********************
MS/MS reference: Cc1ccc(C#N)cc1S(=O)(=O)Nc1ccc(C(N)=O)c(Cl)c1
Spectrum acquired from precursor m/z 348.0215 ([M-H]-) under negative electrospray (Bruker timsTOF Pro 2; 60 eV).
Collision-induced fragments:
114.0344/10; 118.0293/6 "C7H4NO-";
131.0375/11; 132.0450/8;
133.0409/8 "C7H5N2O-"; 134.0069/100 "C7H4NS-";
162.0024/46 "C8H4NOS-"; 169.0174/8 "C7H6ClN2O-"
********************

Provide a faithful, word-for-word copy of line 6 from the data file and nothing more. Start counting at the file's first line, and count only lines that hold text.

133.0409/8 "C7H5N2O-"; 134.0069/100 "C7H4NS-";